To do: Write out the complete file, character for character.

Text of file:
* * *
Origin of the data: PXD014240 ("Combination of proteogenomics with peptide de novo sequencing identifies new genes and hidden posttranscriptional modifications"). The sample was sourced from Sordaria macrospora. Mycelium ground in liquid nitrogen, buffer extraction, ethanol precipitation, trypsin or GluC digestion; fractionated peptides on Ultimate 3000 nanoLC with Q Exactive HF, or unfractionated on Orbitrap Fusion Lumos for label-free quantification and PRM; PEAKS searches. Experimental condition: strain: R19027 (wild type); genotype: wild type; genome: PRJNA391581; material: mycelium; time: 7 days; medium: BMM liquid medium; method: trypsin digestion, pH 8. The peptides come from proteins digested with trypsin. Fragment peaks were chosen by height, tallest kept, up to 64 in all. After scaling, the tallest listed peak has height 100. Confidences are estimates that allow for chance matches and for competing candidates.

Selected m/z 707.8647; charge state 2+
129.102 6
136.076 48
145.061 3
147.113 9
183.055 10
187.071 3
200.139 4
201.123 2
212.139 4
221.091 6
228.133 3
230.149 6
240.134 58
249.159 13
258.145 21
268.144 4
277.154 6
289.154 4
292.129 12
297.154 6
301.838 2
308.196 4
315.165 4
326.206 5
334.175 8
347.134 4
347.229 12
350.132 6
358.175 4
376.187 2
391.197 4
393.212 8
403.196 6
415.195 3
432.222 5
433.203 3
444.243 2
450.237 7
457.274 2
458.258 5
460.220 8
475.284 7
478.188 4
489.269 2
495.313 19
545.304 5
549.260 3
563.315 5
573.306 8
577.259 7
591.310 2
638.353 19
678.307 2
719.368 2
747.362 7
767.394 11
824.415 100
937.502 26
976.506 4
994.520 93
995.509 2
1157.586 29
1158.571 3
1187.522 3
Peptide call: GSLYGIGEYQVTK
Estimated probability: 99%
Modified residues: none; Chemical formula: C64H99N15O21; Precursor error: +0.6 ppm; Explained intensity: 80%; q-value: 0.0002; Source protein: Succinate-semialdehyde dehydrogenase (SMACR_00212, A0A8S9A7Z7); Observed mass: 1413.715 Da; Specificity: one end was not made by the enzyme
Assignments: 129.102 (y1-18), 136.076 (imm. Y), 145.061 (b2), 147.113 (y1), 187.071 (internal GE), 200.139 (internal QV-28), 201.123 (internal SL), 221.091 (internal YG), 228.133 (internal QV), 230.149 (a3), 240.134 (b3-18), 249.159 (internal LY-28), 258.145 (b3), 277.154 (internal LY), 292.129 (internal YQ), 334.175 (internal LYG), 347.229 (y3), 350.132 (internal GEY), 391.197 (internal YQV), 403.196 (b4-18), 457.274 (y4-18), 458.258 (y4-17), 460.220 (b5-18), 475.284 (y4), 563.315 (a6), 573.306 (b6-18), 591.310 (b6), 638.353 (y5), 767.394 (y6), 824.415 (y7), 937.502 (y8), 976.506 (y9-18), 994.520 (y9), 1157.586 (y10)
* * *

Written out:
Origin of the data: PXD014240 ("Combination of proteogenomics with peptide de novo sequencing identifies new genes and hidden posttranscriptional modifications"). The sample was sourced from Sordaria macrospora. Mycelium ground in liquid nitrogen, buffer extraction, ethanol precipitation, trypsin or GluC digestion; fractionated peptides on Ultimate 3000 nanoLC with Q Exactive HF, or unfractionated on Orbitrap Fusion Lumos for label-free quantification and PRM; PEAKS searches. Experimental condition: strain: R19027 (wild type); genotype: wild type; genome: PRJNA391581; material: mycelium; time: 7 days; medium: BMM liquid medium; method: trypsin digestion, pH 8. The peptides come from proteins digested with trypsin. Fragment peaks were chosen by height, tallest kept, up to 64 in all. After scaling, the tallest listed peak has height 100. Confidences are estimates that allow for chance matches and for competing candidates.

Selected m/z 707.8647; charge state 2+
129.102 6
136.076 48
145.061 3
147.113 9
183.055 10
187.071 3
200.139 4
201.123 2
212.139 4
221.091 6
228.133 3
230.149 6
240.134 58
249.159 13
258.145 21
268.144 4
277.154 6
289.154 4
292.129 12
297.154 6
301.838 2
308.196 4
315.165 4
326.206 5
334.175 8
347.134 4
347.229 12
350.132 6
358.175 4
376.187 2
391.197 4
393.212 8
403.196 6
415.195 3
432.222 5
433.203 3
444.243 2
450.237 7
457.274 2
458.258 5
460.220 8
475.284 7
478.188 4
489.269 2
495.313 19
545.304 5
549.260 3
563.315 5
573.306 8
577.259 7
591.310 2
638.353 19
678.307 2
719.368 2
747.362 7
767.394 11
824.415 100
937.502 26
976.506 4
994.520 93
995.509 2
1157.586 29
1158.571 3
1187.522 3
Peptide call: GSLYGIGEYQVTK
Estimated probability: 99%
Modified residues: none; Chemical formula: C64H99N15O21; Precursor error: +0.6 ppm; Explained intensity: 80%; q-value: 0.0002; Source protein: Succinate-semialdehyde dehydrogenase (SMACR_00212, A0A8S9A7Z7); Observed mass: 1413.715 Da; Specificity: one end was not made by the enzyme
Assignments: 129.102 (y1-18), 136.076 (imm. Y), 145.061 (b2), 147.113 (y1), 187.071 (internal GE), 200.139 (internal QV-28), 201.123 (internal SL), 221.091 (internal YG), 228.133 (internal QV), 230.149 (a3), 240.134 (b3-18), 249.159 (internal LY-28), 258.145 (b3), 277.154 (internal LY), 292.129 (internal YQ), 334.175 (internal LYG), 347.229 (y3), 350.132 (internal GEY), 391.197 (internal YQV), 403.196 (b4-18), 457.274 (y4-18), 458.258 (y4-17), 460.220 (b5-18), 475.284 (y4), 563.315 (a6), 573.306 (b6-18), 591.310 (b6), 638.353 (y5), 767.394 (y6), 824.415 (y7), 937.502 (y8), 976.506 (y9-18), 994.520 (y9), 1157.586 (y10)